Bon Iver's '22, A Million' is Fascinating Transformation
Today, Bon Iver releases their third album and first in five years, “22, A Million”.
Justin Vernon started the project in 2007 pretty much as a guy with an acoustic guitar, and pretty quickly morphed into something that was using a lot of digital manipulation – one song on the follow up EP, “Blood Bank” is literally just him building layers of his voice with autotune. Years later, Kanye West would find this song “Woods,” and use it as the template for “Lost in the World”.
On 2011’s “Bon Iver,” another about-face. Here was an album of deliberate soft rock-as-soul, lush, organic soundscapes on this side of Bruce Hornsby. Deeply touching, somehow feeling both in and completely out of time.
But now, with this new record, another transformation. Obscured by technology, bending the realm of what’s physically possible through a literally invented filter – his engineer literally created an instrument for this album called the Messina – Justin Vernon presents another chapter of the Bon Iver story that feels familiar, still deeply distant. What’s contained on the record is just fractured bits of a life, forget song structure. Verse chorus verse means nothing.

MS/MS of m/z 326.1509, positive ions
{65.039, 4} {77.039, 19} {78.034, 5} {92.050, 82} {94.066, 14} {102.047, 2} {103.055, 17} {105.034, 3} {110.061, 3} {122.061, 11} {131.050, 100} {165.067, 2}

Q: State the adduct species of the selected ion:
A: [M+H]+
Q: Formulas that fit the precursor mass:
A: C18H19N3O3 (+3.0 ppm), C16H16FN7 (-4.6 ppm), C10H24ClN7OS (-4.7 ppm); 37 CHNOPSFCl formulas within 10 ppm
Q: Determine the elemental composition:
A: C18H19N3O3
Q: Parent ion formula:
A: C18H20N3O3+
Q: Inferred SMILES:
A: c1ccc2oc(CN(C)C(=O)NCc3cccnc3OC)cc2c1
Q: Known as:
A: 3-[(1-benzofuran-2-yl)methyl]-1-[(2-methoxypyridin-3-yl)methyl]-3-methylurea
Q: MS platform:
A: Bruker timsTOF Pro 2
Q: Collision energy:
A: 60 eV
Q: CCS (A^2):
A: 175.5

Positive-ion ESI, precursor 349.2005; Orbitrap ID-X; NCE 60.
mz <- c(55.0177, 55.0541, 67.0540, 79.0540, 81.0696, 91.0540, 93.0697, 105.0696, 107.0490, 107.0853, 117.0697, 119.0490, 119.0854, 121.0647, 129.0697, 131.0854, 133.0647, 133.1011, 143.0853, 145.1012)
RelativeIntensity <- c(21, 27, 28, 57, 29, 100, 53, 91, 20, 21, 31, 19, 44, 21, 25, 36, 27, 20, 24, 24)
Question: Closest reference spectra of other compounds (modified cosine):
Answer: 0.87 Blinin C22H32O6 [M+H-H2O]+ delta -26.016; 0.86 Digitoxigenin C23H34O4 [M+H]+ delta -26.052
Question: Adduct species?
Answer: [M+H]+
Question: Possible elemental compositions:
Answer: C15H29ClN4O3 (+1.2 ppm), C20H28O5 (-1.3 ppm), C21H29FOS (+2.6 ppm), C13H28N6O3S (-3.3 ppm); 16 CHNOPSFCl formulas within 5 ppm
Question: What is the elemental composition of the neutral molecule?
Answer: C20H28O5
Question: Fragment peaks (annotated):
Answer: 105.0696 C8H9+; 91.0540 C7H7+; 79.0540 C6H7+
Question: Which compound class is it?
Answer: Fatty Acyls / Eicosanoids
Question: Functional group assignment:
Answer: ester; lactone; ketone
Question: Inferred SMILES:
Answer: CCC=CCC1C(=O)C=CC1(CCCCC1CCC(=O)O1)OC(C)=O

It’s a whole statement, a composite of parts, not whole wholes. I am always fascinated by Vernon’s mindset, someone who seems by all intents very accessible, maybe even *normal* by today’s standards, but that’s totally not it. There’s always a mystery of what goes on in his head. The sounds, his words, almost feel elemental. I don’t know how else to put that. Get a pair of headphones, close your eyes and immerse. It will reveal its gifts to you.